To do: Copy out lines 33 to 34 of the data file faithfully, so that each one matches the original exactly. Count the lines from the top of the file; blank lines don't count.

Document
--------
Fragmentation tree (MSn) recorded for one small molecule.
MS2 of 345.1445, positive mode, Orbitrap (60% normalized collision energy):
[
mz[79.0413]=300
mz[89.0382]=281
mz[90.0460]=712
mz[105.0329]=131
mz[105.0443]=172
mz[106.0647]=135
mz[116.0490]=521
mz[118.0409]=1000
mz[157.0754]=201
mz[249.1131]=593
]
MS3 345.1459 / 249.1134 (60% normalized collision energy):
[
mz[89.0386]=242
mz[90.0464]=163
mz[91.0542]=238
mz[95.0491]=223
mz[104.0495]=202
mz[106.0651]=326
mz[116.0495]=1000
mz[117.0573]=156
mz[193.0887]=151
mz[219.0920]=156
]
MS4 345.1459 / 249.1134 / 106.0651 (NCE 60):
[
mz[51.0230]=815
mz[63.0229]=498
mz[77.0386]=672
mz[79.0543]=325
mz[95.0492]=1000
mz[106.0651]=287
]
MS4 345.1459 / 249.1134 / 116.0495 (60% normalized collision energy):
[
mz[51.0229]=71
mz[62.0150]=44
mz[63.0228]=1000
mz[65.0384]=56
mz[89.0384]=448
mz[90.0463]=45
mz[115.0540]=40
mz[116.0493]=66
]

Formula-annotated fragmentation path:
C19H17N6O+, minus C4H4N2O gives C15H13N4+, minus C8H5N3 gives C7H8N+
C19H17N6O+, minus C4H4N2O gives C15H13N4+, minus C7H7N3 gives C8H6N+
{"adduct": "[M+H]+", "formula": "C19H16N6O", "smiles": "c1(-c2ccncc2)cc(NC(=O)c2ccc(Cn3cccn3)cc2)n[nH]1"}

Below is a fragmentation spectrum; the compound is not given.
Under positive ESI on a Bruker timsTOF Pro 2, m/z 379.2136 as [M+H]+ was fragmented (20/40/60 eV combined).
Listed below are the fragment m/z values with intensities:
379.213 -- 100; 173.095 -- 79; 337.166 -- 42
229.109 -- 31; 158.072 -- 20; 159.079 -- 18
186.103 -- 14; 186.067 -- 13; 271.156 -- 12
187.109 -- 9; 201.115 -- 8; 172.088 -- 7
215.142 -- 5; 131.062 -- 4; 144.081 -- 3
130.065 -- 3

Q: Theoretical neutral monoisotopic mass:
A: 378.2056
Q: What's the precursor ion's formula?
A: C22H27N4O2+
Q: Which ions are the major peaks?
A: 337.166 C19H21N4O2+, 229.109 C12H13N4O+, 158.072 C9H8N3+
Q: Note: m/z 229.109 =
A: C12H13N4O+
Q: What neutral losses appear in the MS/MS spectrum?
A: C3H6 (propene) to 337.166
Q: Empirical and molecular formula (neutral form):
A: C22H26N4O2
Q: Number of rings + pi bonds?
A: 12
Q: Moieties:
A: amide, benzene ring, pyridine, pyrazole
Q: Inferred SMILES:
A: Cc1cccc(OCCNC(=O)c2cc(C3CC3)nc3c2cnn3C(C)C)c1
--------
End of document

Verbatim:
mz[79.0543]=325
mz[95.0492]=1000